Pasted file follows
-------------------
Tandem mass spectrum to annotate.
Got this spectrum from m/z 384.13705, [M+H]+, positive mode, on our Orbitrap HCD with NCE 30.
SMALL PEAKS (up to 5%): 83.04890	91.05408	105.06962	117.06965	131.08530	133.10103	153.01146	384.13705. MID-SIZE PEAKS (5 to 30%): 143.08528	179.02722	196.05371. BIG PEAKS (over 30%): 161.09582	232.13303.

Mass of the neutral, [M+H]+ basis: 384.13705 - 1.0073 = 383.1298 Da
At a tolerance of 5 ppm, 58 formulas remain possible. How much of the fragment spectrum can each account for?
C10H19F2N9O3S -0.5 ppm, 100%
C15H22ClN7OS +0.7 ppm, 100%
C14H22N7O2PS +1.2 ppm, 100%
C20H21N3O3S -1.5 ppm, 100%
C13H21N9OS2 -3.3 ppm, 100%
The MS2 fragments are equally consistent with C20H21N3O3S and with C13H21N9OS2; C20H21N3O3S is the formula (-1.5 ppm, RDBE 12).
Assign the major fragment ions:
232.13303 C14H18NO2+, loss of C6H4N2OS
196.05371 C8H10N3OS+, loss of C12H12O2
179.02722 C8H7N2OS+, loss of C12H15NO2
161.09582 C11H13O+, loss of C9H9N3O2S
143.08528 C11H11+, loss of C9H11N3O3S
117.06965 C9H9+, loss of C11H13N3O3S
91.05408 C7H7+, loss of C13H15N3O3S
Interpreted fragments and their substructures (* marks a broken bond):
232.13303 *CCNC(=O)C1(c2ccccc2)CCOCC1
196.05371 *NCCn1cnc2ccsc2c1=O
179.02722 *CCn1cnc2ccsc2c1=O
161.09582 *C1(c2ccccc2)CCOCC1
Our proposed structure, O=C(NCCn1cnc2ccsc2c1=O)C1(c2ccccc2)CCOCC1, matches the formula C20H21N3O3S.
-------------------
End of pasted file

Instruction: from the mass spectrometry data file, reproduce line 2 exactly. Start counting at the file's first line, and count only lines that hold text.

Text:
Got this spectrum from m/z 384.13705, [M+H]+, positive mode, on our Orbitrap HCD with NCE 30.